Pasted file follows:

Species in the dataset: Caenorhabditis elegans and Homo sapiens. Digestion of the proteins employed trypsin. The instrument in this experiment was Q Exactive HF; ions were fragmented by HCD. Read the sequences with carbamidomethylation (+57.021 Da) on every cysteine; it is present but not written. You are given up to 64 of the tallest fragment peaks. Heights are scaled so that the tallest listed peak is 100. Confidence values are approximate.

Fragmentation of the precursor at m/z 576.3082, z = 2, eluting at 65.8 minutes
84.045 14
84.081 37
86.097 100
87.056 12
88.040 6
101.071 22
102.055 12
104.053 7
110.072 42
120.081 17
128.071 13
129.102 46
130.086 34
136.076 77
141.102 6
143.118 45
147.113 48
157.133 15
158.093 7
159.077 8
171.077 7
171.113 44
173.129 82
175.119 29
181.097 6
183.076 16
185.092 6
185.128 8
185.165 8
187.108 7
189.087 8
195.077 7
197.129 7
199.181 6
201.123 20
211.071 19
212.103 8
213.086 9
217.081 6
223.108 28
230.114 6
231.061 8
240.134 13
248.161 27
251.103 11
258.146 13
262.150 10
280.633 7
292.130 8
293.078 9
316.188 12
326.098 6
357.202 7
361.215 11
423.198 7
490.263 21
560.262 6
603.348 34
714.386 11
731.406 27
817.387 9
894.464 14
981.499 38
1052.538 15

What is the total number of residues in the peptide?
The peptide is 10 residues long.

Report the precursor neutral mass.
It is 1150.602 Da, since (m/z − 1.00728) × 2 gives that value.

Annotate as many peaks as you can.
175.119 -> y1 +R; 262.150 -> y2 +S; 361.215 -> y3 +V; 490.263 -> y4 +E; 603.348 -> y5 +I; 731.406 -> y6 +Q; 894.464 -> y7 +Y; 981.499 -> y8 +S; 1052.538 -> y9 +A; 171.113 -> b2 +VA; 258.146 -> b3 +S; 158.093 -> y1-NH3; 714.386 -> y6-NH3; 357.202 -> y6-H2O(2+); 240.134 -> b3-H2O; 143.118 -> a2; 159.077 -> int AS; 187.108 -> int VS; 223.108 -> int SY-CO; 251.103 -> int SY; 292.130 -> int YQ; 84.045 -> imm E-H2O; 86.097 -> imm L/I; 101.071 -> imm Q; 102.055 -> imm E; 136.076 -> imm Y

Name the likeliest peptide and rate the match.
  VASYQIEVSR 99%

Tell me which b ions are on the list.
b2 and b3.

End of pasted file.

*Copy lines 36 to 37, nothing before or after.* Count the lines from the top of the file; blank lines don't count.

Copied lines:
199.181 6
201.123 20